It’s there you can find smaller shows like the African Art Village (, near the MSA Annex at 279 S. Linda Ave., with its selection of masks, paintings, clothes, beads, jewelry and more from across the African continent. The Village offers free admission and is open from 8 a.m. to 6 p.m. Saturday, Jan. 28, to Feb. 12.

It’s also home to bigger shows, like the 22nd Street Mineral, Fossil, Gem & Jewelry Show (, 600 W. 22nd St., a veritable buffet of minerals, gems, fossils, meteorites, jewelry, beads and art. The event is free, but expect to pay for parking: $5 on weekdays and $10 on the weekends between 10 a.m. and 6 p.m., Thursday, Jan. 26, to Feb. 12.

Another popular destination for the general public is the Kino Gem and Mineral Show ( at the Kino Sports Complex, 2500 E. Ajo Way. If you enjoy long leisurely walks while hunting for treasures, check this free show out, with its hundreds of dealers spread over 30 acres. But wear sensible shoes. This show runs 10 a.m.-6 p.m., Thursday, Jan. 26, through Feb. 12.

Other specialty shows worth a visit include the Mineral and Fossil Marketplace ( at 1333 N. Oracle Road (open 10 a.m.-6 p.m. Saturday, Jan. 28, to Feb 11.); The Pueblo Gem & Mineral Show (, 777 W. Cushing St. (10 a.m.-6 p.m. Thursday, Jan. 26, to Feb. 7); and the American Indian Arts Expo (, taking place at 2830 S. Thrasher Ave. (10 a.m.-5 p.m., Sunday, Jan. 29, to Feb. 12.)

The original Tucson Gem & Mineral Show, the filet mignon of gem shows, will take place at the Tucson Convention Center, 260 S. Church Ave., from Feb. 9 to Feb. 12. The theme this year is “SILICA — Agates and Opals and Quartz, Oh My!”

Peter Megaw, show co-chair and exhibits chair, said last year’s show, the first show back since COVID, exceeded expectations with about 85% of pre-COVID attendance returning.

People wander through the Tucson Gem and Mineral Show inside the Tucson Convention Center in 2020.

“There was a lot of pent-up desire to get out and enjoy a good mineral show,” Megaw said via email.

Megaw said that they are expecting another strong showing this year, especially now that many of the gem and mineral show’s international participants are able to return again after years of travel restrictions.

In addition to the themed exhibits, Megaw said, you can expect to see six to eight of their biggest cases devoted to “probably the best exhibits ever assembled anywhere of single gem crystals.”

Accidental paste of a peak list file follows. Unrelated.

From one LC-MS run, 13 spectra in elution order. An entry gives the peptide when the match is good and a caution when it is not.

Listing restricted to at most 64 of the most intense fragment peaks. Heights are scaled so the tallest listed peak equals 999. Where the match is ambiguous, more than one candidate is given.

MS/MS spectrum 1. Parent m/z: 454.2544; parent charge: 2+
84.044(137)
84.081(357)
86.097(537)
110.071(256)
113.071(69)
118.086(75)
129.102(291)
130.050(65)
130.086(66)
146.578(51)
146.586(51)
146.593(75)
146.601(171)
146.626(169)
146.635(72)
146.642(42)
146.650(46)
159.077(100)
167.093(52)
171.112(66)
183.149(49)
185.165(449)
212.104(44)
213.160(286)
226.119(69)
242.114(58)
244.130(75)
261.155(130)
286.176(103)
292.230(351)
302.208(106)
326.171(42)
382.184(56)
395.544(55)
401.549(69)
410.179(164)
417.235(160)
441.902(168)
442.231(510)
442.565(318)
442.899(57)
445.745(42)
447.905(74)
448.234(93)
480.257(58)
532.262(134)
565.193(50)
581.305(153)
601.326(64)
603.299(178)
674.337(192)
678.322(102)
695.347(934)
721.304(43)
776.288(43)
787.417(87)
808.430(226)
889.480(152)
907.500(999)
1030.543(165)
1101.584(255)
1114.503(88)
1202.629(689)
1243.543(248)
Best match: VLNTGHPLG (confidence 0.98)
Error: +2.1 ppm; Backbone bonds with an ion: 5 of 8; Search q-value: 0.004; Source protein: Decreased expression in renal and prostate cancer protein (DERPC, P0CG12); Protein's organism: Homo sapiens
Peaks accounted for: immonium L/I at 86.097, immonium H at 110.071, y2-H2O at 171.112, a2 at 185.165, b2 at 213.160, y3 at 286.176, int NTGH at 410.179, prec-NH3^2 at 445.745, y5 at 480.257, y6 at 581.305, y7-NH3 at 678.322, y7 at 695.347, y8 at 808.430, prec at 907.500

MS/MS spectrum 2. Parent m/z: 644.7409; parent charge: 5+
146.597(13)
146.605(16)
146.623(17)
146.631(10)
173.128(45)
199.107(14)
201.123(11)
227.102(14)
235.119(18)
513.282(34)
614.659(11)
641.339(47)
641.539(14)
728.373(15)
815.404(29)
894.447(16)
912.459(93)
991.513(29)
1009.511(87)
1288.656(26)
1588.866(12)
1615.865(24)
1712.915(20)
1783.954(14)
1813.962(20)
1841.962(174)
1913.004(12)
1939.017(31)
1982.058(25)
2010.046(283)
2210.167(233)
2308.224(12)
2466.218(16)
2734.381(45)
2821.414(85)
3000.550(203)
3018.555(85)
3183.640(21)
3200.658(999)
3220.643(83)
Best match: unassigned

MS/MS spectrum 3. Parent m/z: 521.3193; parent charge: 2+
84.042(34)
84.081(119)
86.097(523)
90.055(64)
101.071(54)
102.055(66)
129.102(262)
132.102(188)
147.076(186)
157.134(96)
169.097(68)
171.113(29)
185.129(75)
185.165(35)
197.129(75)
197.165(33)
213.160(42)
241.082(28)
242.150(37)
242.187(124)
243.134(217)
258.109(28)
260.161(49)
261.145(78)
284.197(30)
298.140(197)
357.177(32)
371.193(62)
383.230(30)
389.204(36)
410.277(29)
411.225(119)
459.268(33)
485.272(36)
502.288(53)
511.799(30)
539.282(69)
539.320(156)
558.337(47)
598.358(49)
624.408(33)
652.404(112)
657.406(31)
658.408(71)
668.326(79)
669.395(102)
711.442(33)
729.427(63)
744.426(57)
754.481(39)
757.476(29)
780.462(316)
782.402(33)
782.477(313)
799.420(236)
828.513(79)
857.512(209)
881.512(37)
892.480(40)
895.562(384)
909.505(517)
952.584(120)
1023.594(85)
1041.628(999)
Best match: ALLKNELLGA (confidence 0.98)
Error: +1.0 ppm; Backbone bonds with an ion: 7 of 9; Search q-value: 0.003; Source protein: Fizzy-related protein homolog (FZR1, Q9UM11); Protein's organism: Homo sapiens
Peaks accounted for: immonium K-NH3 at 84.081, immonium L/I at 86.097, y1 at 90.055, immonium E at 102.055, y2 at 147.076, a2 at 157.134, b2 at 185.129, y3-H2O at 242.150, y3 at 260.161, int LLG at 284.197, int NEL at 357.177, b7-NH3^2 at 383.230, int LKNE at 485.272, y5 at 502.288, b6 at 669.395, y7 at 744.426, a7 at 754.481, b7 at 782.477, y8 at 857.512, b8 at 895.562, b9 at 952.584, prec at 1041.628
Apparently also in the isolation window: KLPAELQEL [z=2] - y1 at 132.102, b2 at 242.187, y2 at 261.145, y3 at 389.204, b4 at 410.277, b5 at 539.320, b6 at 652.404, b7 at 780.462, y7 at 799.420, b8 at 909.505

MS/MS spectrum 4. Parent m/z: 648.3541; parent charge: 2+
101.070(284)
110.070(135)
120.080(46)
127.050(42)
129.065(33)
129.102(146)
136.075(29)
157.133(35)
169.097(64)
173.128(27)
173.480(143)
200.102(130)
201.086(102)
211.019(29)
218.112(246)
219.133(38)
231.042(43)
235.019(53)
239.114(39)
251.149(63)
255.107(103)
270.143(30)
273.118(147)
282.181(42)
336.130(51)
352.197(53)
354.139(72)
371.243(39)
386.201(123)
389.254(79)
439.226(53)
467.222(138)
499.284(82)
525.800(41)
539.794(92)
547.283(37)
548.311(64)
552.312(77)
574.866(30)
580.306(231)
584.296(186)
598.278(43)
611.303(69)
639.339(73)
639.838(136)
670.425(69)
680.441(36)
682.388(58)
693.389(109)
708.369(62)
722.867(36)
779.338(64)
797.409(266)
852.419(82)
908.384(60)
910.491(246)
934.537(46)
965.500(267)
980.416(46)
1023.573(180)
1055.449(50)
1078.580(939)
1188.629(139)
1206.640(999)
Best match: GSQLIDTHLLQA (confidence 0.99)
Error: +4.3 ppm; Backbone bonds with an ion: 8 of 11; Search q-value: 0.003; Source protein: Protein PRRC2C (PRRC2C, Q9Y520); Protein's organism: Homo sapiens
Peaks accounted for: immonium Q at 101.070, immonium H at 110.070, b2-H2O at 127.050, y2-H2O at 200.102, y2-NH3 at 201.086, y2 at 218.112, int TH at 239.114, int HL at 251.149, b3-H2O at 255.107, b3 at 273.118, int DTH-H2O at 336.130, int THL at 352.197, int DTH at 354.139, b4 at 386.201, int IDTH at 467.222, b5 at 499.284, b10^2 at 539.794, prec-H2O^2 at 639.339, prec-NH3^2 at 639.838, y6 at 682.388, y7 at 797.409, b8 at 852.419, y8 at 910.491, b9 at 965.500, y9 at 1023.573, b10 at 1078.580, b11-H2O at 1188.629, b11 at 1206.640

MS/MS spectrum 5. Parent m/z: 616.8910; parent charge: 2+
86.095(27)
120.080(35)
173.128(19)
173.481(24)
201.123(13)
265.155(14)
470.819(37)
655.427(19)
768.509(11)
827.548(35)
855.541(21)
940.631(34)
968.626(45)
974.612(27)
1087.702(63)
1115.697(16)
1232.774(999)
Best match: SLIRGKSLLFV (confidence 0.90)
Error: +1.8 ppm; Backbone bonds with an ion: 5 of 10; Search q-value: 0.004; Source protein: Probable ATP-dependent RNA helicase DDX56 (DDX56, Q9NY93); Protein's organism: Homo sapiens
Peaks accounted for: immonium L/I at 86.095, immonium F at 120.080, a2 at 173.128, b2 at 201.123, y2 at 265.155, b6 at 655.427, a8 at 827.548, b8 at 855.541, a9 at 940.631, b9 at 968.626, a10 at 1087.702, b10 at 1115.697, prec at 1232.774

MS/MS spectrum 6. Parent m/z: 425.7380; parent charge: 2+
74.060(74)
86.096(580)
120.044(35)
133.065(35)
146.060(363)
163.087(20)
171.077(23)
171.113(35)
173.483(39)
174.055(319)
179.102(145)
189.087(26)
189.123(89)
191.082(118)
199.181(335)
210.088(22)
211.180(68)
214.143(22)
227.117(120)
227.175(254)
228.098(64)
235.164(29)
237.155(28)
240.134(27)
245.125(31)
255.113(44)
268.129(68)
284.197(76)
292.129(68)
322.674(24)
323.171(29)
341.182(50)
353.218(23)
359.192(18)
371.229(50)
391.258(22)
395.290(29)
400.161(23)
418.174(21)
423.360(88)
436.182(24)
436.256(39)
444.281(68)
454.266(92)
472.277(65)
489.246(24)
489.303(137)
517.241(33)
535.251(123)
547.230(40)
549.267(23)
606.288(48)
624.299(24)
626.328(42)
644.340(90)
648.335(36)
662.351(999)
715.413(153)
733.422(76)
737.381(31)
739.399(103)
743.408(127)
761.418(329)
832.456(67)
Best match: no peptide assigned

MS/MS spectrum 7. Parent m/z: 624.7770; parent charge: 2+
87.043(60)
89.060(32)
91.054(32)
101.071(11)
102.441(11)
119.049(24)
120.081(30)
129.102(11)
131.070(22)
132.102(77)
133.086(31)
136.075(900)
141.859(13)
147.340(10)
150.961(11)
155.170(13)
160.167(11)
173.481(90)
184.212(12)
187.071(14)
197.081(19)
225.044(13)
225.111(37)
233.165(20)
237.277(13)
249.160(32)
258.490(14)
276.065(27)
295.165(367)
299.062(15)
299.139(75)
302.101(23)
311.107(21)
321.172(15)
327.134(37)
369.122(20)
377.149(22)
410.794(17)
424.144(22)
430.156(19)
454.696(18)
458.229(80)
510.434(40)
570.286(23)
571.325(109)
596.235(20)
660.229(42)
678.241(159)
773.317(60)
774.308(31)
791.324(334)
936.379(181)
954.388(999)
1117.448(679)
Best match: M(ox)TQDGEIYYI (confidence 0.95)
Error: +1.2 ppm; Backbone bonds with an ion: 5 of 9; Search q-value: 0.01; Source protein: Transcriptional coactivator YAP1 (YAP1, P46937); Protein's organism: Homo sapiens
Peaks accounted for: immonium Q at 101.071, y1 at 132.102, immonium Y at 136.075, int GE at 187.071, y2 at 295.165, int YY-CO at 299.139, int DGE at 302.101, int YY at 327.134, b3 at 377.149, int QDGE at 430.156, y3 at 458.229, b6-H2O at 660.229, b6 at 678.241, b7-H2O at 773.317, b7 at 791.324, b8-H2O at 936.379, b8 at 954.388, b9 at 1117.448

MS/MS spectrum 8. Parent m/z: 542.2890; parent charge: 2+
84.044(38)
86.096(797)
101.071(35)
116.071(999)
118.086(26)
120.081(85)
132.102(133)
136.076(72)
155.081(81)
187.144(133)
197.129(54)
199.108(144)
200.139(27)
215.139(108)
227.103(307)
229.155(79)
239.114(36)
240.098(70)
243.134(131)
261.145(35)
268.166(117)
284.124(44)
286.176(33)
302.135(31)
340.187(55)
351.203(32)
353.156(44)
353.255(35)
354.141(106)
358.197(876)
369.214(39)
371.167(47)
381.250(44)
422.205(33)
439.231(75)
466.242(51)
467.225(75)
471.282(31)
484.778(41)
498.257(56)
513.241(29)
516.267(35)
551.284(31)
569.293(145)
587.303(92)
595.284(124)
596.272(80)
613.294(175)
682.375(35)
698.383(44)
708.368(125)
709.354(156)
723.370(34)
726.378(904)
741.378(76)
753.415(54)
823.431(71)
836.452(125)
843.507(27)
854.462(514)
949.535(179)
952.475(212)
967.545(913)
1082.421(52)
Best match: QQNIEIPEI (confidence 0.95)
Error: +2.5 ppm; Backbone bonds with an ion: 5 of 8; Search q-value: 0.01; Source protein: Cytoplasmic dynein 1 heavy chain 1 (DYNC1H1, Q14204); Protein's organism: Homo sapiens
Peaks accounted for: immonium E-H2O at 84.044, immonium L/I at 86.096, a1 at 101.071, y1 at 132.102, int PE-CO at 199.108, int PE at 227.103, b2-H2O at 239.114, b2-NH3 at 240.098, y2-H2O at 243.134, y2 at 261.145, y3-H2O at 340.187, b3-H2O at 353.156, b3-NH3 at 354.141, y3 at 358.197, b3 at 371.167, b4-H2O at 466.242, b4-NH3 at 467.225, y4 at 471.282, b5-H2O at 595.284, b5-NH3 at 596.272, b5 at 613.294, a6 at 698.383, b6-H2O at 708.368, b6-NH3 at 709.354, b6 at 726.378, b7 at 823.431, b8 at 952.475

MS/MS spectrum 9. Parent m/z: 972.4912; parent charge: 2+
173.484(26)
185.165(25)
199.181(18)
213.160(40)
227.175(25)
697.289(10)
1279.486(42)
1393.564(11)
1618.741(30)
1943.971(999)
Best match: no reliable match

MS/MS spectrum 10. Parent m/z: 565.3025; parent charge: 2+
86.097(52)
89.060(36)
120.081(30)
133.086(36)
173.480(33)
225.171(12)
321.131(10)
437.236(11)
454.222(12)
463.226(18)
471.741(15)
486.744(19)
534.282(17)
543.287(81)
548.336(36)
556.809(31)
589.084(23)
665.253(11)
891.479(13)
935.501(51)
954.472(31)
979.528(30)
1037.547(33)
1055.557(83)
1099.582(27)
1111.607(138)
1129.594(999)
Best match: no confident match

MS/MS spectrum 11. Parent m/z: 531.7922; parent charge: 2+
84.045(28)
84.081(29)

“Most crystals of this quality are cut up for gemstones,” he said. “But these escaped the cutting wheels and survive as colorful transparent crystals of extraordinary size and beauty. Picture your favorite gemstones as natural crystals the size of a soda can or a jug of milk.”

The show charges for entry, $13 general admission with children 14 and younger getting in for free. For that price, you get to explore rows of quality gem and mineral dealers, more than 250 in all, attend educational lectures and peruse through a variety of specimens on exhibition.

The show runs from 10 a.m. to 6 p.m. Feb. 9 and 10; 10 a.m.-6 p.m Feb. 11; and 10 a.m.-4 p.m. Feb. 12. Visit for more information.


Now that you’ve filled your suitcases (if your visiting from out of town) and living rooms (if you are a local) with giant geodes, dinosaur bones and precious gems, it is time to enjoy the sweet extras that come along with attending the gem show in Tucson.

One way to let your hair down is by attending Gem & Jam, the showcase-adjacent music and arts festival, set to take place at the Pima County Fairgrounds, Feb. 3 to Feb. 5.

Gem & Jam is packing more than 40 acts into three days this year, covering a number of genres, including rock, indie, bluegrass, funk and soul, trip-hop and dubstep.

Longtime jam band The String Cheese Incident is set to headline the event.

Beyond that, the fest will feature visual stimulation in the form of light shows, interactive art installations and gem and mineral-related items for purchase.

General admission is $75 per day with discounts and packages available. For a full schedule and more information, visit

Erika Ciamares, jeweler and owner of ModernOpus, looks at gems from Arthur Gem and Jewelry Co. at the Pueblo Gem and Mineral Show, 777 W. Cushing St.

While you are out and about during the gem show, you might as well take in all of the dining options that the city has to offer. Tucson is a UNESCO City of Gastronomy, after all.

If you are near downtown, you can bounce around to some of the newer eateries, places such as Nightjar (, an offshoot of The Coronet at 347 S. Meyer Ave.; The Monica (, a Flores Family concept; or Blue Front (, a new restaurant in the old Ten55 Brewing Co. location, 110 E. Congress, that serves a menu that includes burgers, shakes, meatloaf and other comfort foods.

The Foothills has its upscale fare; Wild Garlic Grill (, 2870 E. Skyline Dr.; and Tavolino (, 2890 E. Skyline, among them. The south side has its traditional Mexican with Tacos Apson (, 3501 S. 12th Ave.; Mi Nidito (, 1813 S. Fourth Ave., and a long list of other establishments.

If you find yourself in midtown, visit the newly opened Borderlands Brewing Sam Hughes (, 2500 E. Sixth St., for a quick pint and a tasty meal, with a menu from the mind of “Top Chef” alumna and local celebrity chef Maria Mazon.

The popular gem and mineral show at 600 W. 22nd Street, near Interstate 10, features handmade jewelry, dinosaur and marine fossils, meteorites, beads and other items at more than 300 booths. The show opened on Jan. 27 and is open daily through Feb. 13. 

More than 30 shows will be open around Tucson as part of this year's annual Tucson Gem, Mineral and Fossil Showcase. 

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Gerald received his journalism degree from the University of Maryland. He has been with the Star for 16 years and has covered a variety of beats. Currently, he divides his time between the presentation desk and as a member of the digital team.